The seven year itch
What causes a person to take up smoking again? The confession, part one.
A little after 8:30 in the evening, I took Shoshana out for a walk in the park. There are certain evening hours when I especially love to sit there on the bench and chat with my new friends while Shoshana roams around the bushes.
These new friends I have made recently are members of an Addicts Anonymous group who meet almost every evening at the shelter in the park. They are brave people, grappling every day with an addiction to light or hard drugs through the 12-step program, praying to God to give them the strength to accept what they cannot change and the strength to change what they can.
At any rate, at nearly any given moment one of them can be found in the park, smoking a cigarette. But it's not their courage in mustering such tremendous strength to change what they can that makes me like them so. Nor is it the fact that one evening, after a brief consultation, they decided that I "really look like that woman from that television show, but a prettier version." Not even that has any real connection to why I suddenly found myself showing up at the park just at the time of their meetings.
It mainly has to do with how, in the past four months or so, I have found, to my surprise, that I harbor a special fondness for smokers, particularly those who smoke Winstons, Marlboros and L&M Reds, although I'm ready to compromise on anything that isn't menthol.
I wanted to begin this column with the line, "Oy vey, I'm smoking again," but as it turns out I'm writing it on the first morning after the first night I quit smoking. The last time I quit smoking, seven and a half years ago, in the month of April, it took me almost two months of mourning and wailing before I could bring myself to write the first column that was dedicated to my kicking the habit. This time it took me a little less than 12 hours.
A quick summary of the previous episodes: For about 30 years I chain-smoked what, by my conservative estimate, came to about half a million cigarettes. In other words - I spent about NIS 500,000 in order to choke myself about once every 20 minutes on a cloud of poisonous and carcinogenic gases and to lay the necessary groundwork for an array of illnesses, including emphysema, from which my mother died too young.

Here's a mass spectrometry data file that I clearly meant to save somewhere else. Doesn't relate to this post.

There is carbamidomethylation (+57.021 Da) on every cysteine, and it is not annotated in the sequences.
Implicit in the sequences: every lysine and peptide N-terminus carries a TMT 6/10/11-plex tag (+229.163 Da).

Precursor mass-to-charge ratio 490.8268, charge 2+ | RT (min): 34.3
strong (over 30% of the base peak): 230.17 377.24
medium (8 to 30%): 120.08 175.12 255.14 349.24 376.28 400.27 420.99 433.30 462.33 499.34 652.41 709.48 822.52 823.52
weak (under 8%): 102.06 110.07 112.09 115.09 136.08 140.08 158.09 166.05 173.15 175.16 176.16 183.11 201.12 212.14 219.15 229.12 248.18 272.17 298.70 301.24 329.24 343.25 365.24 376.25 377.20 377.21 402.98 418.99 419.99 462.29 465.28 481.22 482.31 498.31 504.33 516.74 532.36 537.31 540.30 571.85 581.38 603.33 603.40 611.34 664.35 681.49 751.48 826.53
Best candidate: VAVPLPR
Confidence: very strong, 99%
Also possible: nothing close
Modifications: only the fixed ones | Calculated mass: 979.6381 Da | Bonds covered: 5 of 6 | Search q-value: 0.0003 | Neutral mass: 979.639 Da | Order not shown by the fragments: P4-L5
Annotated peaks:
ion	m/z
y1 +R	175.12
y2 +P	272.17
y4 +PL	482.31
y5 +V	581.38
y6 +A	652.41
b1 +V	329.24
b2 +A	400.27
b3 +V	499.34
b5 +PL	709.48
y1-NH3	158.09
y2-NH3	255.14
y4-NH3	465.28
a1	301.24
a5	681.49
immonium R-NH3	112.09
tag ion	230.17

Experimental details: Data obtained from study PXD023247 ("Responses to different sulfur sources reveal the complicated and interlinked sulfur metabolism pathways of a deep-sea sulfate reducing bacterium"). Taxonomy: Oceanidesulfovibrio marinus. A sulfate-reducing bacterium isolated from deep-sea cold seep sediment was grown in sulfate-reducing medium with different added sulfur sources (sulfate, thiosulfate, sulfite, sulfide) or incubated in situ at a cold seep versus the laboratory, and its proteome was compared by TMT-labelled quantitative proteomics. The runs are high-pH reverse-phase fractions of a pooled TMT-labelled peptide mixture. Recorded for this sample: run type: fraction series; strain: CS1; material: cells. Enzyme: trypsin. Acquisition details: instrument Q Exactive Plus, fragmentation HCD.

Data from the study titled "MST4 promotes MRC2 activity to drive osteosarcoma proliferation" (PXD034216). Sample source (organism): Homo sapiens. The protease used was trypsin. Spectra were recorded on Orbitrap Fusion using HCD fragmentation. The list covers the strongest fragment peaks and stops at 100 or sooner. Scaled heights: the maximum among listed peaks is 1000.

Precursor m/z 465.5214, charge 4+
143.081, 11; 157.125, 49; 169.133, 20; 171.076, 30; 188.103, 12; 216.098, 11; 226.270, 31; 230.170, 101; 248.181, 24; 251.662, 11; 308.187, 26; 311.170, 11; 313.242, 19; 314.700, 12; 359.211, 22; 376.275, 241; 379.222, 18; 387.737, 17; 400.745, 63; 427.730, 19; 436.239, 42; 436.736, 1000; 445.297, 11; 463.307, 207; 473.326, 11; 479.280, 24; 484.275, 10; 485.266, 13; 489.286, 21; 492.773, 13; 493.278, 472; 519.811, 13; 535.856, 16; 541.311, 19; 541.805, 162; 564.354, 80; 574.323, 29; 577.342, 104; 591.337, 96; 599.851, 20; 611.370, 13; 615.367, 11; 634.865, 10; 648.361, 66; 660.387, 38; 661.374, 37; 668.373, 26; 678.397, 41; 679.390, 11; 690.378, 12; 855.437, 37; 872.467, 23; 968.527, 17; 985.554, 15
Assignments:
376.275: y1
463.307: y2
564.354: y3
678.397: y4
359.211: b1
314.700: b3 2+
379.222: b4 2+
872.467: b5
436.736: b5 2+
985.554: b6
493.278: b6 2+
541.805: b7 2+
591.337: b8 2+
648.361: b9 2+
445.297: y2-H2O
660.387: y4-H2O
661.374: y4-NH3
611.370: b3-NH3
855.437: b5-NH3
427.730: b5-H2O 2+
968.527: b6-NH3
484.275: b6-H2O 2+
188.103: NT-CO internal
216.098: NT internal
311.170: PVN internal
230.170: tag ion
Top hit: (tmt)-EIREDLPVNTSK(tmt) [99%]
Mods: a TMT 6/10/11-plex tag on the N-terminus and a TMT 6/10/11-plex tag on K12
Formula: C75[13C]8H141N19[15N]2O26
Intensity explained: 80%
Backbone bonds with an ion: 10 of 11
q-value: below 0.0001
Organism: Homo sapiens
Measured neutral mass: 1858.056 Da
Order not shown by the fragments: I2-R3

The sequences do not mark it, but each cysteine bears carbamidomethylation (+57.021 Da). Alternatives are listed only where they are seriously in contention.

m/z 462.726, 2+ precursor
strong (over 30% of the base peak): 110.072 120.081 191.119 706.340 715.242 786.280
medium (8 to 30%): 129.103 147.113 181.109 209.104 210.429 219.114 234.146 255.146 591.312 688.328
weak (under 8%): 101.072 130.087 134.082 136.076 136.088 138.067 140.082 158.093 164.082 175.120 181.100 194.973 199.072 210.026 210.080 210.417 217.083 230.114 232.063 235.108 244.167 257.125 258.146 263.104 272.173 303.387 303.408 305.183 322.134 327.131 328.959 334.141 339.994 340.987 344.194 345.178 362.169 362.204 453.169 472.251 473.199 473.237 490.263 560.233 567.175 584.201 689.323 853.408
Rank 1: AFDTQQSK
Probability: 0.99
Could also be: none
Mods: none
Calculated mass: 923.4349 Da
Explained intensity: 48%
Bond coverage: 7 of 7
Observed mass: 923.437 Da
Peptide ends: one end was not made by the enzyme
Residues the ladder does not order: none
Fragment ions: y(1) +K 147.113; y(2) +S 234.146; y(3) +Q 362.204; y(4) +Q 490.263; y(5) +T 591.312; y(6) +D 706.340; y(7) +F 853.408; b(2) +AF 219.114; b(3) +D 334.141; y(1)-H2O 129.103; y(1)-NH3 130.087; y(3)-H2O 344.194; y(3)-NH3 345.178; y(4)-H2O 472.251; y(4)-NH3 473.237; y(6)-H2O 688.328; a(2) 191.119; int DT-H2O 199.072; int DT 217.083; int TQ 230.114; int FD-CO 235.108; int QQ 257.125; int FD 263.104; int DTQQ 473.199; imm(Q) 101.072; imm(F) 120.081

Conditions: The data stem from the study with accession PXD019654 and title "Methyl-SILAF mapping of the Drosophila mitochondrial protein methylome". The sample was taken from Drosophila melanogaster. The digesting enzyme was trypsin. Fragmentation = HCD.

Even though when I first started smoking I only thought of it as a step toward joining the world of sophisticated adults, in the ensuing decades there were long periods in which I despised myself for this habit that had become an addiction, and I briefly quit a number of times using all the different methods - until I finally really quit "for good" seven and a half years ago.
I shed oceans of tears when the permanent smoke screens were removed from the weeping little girl who had now had her cigarettes taken from her too, and more vast lakes of tears when I discovered how much weight I'd gained. And I had to try all sorts of weird diets to get rid of those extra kilos.
A normal person might have said that the suffering I'd already experienced was enough to make me never go back to smoking. And maybe that same normal person might also have remembered how easily I become addicted, and how I'm not the kind of person who can smoke just one or two cigarettes a day. But seven years and several months after my last cigarette, at a moment of crisis in my life, I naturally accepted a cigarette from someone who had no idea that I didn't smoke. I smoked the second cigarette in a "social" setting - at a television studio where everyone was smoking and everyone wanted to offer a cigarette. It started with one cigarette before the first program.
If you must know, I nearly passed out when I smoked the cigarette. Remember the dizziness and the choking feeling next time you want to smoke, I told myself, sure that after this experience I'd never want another first cigarette. But the next day I smoked two or three - though of course I didn't buy cigarettes since I still wasn't ready to admit to myself that I was smoking. On the third day, I smoked three from Hila and one from Michal the makeup artist, to spread the risk. On the fourth day I must have smoked six, but then, on the fifth day, there was no show and so I found myself getting friendly with my Addicts Anonymous buddies, who unwittingly took on the role of my dealers - just like the ones who once helped push them into addiction.
Of course, the problem that supposedly drove me to smoke was not solved this way. Now I've just added another much more serious problem to it - the problem of having taken up smoking again. Meaning, in essence, that I've failed. Seven years of my lungs clearing out all the junk that built up over the years has gone right down the drain, and again I find myself belonging to a group that I'm not sure I wish to belong to.
As long as I wasn't smoking, smokers - especially the smart, good-looking ones - seemed to me to be happy people. Obviously, it wasn't the smoking that made them that way, but their attractiveness or sense of humor or intelligence. But as soon as I went back to smoking, I didn't think of myself as one of them, but rather as a smoker of the nervous, unkempt type, and not a particularly skinny one either. Still, this is what I've been telling myself for the past three months: Cigarettes don't make you thin and don't calm you down; it's just that without them, you get nervous because you're addicted to them. These are the thoughts that led me to join a group to quit smoking, which I shall describe next time.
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